The 2013 St. James Parish Picnic Recap
The annual St. James Parish Picnic took place on Sunday, June 23, 2013. It featured activities and games, including a Dunk Tank, Hoola Hoop Contests, water balloons, as well as music and fun for all ages.
Mark Jacks, who got involved after a friend encouraged him to “put teachings into practice,” is part of the Youth Ministry Team. He said that the Youth Ministry Team is “out to help people.” This year, he is volunteering with the hockey game. Emily Swanson said that this is her third year volunteering for the Parish Picnic, “I got involved with it because it seemed really fun. A lot of my friends were in it, and I wanted to do different service projects.” She thinks that the biggest attractions will be the Dunk Tank and the Bouncy House, “the kids have most fun with those…they’re dunking their friends.” She said that she “would put the same [attractions] that we already have here. I think that they’re the best-picked ones for this event,” but would increase advertising for the Picnic. Jack Carso, who has been coming to Parish Picnic for 3 years, said that it’s his second year volunteering, “I wanted to help people a lot, and it’s a good thing to do, and it makes you feel good.” He said that the Picnic attracts a lot of children 5-9 years of age, “…so it’s like younger kids.” Carso thinks that the biggest attraction will “…definitely [be] the dunk tank. I think kids like making the other kids fall in the water. It’s funny.” It’s “most interactive probably. It‘s like…a fun result…for both of them.” He said that he would probably keep most of the attractions that the Picnic already has, “…a lot of them are really fun,” but would like to include more advertising “…so more people know. So there are more kids here.” If he can, he will definitely help out next year.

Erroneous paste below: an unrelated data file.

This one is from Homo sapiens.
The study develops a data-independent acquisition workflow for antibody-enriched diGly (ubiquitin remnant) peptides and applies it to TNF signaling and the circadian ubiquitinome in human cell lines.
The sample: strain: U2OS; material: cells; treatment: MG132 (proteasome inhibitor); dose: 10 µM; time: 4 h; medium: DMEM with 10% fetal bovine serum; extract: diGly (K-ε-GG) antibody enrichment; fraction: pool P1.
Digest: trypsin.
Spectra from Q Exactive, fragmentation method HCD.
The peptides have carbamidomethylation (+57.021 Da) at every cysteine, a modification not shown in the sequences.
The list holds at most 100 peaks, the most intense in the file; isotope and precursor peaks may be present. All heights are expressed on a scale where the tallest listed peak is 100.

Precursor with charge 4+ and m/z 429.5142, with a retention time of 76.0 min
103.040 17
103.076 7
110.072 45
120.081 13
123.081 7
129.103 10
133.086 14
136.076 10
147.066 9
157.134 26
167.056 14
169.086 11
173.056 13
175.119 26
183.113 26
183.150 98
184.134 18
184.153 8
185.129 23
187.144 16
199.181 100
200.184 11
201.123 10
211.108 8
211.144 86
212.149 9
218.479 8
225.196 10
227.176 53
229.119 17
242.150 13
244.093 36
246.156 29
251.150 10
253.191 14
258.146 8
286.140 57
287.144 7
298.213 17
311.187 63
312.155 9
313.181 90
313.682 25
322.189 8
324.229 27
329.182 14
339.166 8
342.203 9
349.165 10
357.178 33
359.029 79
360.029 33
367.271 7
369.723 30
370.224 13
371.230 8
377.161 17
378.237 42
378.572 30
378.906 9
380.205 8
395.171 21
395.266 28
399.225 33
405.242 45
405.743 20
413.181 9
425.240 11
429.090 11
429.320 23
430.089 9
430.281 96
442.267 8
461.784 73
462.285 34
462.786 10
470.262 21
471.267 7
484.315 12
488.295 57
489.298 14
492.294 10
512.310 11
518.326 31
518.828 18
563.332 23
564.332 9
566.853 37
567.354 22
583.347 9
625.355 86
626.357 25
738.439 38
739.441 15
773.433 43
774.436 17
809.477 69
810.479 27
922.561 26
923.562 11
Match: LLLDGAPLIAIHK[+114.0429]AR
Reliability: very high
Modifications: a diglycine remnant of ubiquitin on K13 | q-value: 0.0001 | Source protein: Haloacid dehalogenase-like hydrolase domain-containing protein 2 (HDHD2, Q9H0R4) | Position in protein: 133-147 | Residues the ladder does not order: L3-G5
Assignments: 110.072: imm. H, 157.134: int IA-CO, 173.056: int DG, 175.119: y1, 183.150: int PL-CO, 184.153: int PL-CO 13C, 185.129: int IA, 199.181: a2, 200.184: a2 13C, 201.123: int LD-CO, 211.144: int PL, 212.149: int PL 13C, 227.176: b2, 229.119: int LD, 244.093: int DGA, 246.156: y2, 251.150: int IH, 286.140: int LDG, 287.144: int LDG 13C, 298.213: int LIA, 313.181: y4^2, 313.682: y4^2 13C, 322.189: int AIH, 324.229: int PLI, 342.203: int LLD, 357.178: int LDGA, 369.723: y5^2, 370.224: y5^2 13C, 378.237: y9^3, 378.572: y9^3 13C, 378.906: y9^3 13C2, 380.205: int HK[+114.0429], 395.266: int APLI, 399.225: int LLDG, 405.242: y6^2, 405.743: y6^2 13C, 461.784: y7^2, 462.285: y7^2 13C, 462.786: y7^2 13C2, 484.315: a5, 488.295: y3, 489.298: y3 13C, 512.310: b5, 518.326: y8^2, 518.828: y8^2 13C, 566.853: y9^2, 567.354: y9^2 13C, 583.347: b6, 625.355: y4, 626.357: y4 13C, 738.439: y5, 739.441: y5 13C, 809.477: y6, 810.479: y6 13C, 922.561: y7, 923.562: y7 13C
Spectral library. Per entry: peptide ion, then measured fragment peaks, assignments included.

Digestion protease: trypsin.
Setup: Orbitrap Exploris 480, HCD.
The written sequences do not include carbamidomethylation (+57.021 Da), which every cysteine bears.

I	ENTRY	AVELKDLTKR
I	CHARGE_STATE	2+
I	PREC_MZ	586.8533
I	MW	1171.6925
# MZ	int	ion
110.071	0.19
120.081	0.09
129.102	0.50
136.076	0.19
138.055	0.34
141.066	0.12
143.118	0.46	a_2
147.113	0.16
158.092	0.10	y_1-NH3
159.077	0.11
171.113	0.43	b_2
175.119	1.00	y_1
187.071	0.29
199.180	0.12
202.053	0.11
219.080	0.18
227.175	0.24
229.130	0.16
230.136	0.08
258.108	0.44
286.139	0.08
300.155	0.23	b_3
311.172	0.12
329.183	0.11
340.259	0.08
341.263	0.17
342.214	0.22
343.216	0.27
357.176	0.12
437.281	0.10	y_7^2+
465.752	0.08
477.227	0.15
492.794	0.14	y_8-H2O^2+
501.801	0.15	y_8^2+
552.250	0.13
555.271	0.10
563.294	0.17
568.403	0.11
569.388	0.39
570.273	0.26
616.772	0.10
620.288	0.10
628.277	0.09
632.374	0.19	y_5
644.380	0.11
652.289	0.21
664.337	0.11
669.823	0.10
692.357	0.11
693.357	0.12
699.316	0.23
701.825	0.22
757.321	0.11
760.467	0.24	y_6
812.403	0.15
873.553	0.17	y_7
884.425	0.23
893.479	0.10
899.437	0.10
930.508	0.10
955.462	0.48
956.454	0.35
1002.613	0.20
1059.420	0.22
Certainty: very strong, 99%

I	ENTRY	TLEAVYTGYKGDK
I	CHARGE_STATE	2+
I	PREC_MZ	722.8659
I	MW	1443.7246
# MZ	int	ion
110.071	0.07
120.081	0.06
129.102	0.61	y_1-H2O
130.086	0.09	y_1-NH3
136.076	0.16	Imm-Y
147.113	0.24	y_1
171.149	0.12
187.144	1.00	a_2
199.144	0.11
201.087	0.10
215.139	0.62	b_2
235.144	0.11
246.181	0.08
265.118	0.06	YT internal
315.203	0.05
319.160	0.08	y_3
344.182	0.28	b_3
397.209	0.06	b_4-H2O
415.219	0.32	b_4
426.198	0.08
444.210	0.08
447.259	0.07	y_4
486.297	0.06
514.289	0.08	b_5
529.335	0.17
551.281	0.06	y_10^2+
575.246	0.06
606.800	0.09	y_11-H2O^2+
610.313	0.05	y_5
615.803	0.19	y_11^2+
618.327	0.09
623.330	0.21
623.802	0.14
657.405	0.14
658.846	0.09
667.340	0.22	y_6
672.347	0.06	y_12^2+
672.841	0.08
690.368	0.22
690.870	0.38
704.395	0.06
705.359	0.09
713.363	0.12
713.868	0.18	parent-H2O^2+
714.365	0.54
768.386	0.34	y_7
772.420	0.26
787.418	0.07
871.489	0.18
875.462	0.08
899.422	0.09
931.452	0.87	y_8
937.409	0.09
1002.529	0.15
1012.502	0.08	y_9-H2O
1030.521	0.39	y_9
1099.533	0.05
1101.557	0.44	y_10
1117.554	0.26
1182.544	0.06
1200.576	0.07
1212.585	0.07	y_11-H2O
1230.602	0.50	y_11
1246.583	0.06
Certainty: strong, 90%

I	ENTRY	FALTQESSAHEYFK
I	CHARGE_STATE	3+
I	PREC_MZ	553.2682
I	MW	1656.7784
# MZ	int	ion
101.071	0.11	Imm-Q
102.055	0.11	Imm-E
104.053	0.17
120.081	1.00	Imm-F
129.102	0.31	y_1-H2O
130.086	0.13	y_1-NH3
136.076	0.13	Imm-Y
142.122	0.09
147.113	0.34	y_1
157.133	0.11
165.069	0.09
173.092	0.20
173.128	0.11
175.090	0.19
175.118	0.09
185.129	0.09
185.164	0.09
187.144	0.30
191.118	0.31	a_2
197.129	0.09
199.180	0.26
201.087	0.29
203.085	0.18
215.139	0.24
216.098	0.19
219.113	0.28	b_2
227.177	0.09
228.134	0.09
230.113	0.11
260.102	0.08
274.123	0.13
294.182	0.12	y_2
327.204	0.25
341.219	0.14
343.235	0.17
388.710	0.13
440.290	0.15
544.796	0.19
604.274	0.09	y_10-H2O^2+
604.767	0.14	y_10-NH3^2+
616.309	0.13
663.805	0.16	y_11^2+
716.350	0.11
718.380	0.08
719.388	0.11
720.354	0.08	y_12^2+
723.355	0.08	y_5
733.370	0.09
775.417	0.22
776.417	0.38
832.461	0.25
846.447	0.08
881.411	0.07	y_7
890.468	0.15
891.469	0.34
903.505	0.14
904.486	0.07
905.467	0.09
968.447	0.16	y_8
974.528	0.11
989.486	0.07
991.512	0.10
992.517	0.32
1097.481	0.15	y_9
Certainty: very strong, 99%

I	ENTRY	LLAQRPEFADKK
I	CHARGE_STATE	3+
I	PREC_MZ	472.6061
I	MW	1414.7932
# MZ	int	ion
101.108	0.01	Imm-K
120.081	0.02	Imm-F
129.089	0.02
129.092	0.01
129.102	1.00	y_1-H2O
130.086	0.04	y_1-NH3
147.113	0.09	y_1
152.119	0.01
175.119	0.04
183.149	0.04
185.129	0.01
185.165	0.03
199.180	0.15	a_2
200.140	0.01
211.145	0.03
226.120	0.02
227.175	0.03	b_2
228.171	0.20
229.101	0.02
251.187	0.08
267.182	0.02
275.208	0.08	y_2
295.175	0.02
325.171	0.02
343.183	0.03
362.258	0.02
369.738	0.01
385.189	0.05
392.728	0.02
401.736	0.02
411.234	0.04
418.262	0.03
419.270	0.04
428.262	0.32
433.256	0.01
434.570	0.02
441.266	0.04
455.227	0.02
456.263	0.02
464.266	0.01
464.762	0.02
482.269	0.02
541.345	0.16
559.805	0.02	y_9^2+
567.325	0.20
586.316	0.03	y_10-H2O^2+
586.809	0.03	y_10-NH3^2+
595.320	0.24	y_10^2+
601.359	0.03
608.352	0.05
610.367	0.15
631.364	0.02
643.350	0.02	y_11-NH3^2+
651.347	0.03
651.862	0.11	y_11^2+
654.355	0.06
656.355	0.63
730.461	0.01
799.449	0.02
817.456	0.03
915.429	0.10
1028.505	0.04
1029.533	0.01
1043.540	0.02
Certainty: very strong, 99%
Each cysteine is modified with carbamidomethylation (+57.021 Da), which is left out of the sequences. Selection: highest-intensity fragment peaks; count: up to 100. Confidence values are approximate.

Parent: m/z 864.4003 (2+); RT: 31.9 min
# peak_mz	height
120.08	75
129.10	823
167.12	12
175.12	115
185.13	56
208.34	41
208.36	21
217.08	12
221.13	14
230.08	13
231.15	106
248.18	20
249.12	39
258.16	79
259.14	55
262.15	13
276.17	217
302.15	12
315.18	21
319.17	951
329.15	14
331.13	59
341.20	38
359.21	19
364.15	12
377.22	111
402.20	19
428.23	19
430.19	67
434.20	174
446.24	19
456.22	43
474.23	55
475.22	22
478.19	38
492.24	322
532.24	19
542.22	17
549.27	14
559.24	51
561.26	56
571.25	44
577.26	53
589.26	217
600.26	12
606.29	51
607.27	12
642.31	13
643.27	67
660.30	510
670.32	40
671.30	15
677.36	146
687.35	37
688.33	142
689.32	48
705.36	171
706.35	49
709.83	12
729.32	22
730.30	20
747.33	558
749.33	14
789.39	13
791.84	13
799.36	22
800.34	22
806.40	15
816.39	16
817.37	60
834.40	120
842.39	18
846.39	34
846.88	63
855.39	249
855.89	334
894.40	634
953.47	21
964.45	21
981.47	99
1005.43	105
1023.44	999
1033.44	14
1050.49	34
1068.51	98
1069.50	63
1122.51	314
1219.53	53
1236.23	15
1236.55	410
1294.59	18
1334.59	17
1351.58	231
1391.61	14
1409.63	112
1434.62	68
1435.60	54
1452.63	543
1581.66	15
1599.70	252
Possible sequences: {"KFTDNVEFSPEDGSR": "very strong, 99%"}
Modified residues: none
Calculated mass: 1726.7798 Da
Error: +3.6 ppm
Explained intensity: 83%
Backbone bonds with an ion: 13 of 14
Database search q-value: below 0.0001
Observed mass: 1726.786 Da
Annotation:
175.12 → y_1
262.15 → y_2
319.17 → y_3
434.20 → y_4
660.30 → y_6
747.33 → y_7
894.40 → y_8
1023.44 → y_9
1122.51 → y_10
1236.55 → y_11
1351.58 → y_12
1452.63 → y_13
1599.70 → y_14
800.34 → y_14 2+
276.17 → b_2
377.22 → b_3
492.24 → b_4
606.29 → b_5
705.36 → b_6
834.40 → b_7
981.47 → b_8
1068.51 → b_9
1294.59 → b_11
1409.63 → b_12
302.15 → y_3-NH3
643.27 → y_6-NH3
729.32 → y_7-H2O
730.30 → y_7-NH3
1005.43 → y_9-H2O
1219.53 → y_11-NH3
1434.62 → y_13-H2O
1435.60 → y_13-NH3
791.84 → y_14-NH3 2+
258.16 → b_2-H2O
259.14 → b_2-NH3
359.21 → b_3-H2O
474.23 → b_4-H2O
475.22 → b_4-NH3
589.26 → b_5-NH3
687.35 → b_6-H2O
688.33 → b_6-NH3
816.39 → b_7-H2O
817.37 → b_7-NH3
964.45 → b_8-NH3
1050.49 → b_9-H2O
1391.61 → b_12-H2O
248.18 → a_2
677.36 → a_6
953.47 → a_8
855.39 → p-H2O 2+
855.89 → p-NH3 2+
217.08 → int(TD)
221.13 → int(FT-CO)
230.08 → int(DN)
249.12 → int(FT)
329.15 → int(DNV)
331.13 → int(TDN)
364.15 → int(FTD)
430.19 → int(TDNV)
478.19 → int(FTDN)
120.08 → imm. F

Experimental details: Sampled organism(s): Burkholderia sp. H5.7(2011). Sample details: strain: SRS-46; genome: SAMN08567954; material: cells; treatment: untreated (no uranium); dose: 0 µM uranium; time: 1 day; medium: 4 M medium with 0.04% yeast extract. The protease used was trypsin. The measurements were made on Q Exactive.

The S.O.C. (Social Organization Committee) as a whole, plans the Parish Picnic. “We decide as a committee…it’s a group effort. Father Bill attends every meeting…one of the priests do…so they can kind of give us their feedback, too, so they have their hands in it, and make sure we don’t go off the deep end somewhere. It‘s really a group effort,” said Erin McAndrews, who volunteers with S.O.C., “The S.O.C. committee has a meeting at the end of the previous year, and we come up with what we’d like to do for the next year, and have to apply for the dates and the spaces in the school and stuff.” “It’s a group thing…there’s no…person that tells us what we do,” said McAndrews. According to her, S.O.C. is comprised of “…couples. We try to get as many couples as we can…it’s usually like 30 people…like between 15 and 20 couples. It’s a nice-sized group, and it’s a lot of fun.” “We use Rob who works with the Youth Ministry…we just ask him to help us coordinate it, and then the kids earn service hours,” said McAndrews. “It’s always S.O.C. It’s the people that are finishing their commitment, and the new ones coming on, so you have a couple extra. So, it’s always S.O.C. that runs it,” said Bridget Ziebka, who has been with St. James for the past 30 years, and who volunteered with S.O.C. about 4 years ago.